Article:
TWENTY-ONE MEMBERS. 



Walker, John Grimes, Iowa (R. 
Adm'l) 

Mitchell, John Gardner, Massachu- 
setts 

f Ramsay, Francis Monroe, Penn- 
sylvania (R. Adm'l) 



Peck, Charles F., Illinois 

Meade, Richard Worsam, California 

(R. Adm'l) 
Izard, Allen Cadwallader, South 

Carolina 
Campbell, Marshall C, Mississippi 



Appendix 



431 



Boyd, Robert, Maine 

Thomas, Calvin Francis, New York 

Carpenter, Charles Carroll, Massa- 
chusetts (R. Adm'l) 

McCartney, Andrew Jackson, Penn- 
sylvania 

Kirkland, William Ashe, North 
Carolina (R. Adm'l) 

Dana, William H., Ohio 

Potter, Edward Eells, Illinois 



Bacon, George, New York 

Chaplin, James Crossan, Pennsyl- 
vania 

Dozier, William Gaillard, South 
Carolina 

Beardslee, Lester Anthony, New 
York (R. Adm'l) 

Bradford, William L., Alabama 

Babcock, Charles A., Michigan 

Armstrong, ^neas, Georgia 



ACTING MIDSHIPMEN, DATE OF 1851, GRADUATING, 

CLASS OF 1854 (three YEARS' COURSE), SIX 

MEMBERS. 



Selfridge, Thomas Oliver, Jr., Mas- 
sachusetts (R. Adm'l) 
Cain, John, Jr., Indiana 
Miller, Joseph N., Ohio (R. Adm'l) 



Todd, James Madison, Massachu-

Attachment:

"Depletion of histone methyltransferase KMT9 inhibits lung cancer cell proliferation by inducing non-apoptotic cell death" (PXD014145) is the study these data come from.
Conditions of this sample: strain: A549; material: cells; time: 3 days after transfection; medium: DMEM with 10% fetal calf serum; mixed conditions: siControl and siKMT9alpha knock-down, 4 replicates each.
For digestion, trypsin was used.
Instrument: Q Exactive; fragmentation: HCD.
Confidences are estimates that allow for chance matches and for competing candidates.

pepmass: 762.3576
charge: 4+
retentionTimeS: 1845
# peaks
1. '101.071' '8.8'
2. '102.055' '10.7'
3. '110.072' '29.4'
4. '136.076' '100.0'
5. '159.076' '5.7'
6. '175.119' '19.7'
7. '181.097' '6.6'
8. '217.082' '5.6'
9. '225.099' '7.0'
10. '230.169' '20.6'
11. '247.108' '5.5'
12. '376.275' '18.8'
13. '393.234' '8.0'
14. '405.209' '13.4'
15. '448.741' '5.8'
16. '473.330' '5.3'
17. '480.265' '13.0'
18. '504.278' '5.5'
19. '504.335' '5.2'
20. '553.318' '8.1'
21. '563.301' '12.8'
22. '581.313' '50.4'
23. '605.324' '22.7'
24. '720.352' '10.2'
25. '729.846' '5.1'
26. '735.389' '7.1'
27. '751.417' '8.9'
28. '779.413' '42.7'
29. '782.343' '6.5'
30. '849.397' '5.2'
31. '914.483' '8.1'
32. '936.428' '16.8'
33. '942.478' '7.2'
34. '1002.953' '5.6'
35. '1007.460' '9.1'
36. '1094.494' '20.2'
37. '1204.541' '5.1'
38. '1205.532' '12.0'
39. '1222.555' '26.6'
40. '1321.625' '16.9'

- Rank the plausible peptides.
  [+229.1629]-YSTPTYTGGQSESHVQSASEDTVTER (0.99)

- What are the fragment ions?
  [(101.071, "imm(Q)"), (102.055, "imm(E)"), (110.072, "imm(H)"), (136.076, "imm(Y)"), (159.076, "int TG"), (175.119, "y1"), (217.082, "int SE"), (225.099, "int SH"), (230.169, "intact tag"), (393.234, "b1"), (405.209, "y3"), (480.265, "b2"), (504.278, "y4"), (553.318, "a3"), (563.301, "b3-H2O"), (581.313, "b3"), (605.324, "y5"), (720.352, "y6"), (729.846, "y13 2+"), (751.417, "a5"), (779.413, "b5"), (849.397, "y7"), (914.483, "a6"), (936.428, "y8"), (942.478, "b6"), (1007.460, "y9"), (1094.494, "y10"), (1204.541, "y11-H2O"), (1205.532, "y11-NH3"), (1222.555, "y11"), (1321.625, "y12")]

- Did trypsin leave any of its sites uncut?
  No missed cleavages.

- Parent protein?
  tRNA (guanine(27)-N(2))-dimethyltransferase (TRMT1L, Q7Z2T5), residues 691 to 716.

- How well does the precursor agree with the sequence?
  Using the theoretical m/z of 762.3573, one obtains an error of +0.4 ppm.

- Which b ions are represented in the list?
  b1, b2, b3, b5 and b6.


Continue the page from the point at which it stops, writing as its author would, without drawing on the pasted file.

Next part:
setts 

Barnes, John Sanford, Massachu- 
setts 

Stribling, John M., South Carolina 



ACTING MIDSHIPMEN, GRADUATING CLASS OF 1855, 
TWELVE MEMBERS. 



Law, George E., Indiana 
Porcher, Philip, South Carolina 
Graham, Richard W. M., New 

Mexico 
Lull, Edward Phelps, Wisconsin 
Hopkins, Alfred, New York 
Matthews, Edward Orville, Missis- 
sippi (R. Adm'l) 
Buchanan, Thomas McKean, Penn- 
sylvania 



Sicard, Montgomery, New York (R.. 
Adm'l) 

Lea, Edward, Tennessee 

Norton, Charles Stuart, New York,, 
(R. Adm'l) 

Dalton, Hamilton Henderson, Mis- 
sissippi 

Crossman, Alexander Foster, Penn- 
sylvania 



ACTING MIDSHIPMEN, GRADUATING CLASS OF 1856, 
NINETEEN MEMBERS. 



Harris, Joseph Whipple, Massa- 
chusetts 
Cooke, Augustus Paul, New York 
Phythian, Robert Lees, Kentucky 



Porter, Thomas Kennedy, Tennessee- 
Wallace, Rush Richard, Tennessee 
Eastman, Thomas Henderson, New- 
Hampshire 



432 The United States Naval Academy 



Evans, William E., South Carolina 
Bradford, Robert Forbes, Massa- 
chusetts 
Allen, Weld Noble, Maine 
Fitch, Leroy, Indiana 
Bigelow, George A. , Illinois 
Hatfield, Chester A., New York 
Shyrock, George S., Kentucky 



Blodgett, George M., Vermont 
Moseley, James C, Mississippi 
Gove, Oilman D., New York 
Green, Nathaniel, Pennsylvania 
McDougall, Charles F., Pennsyl-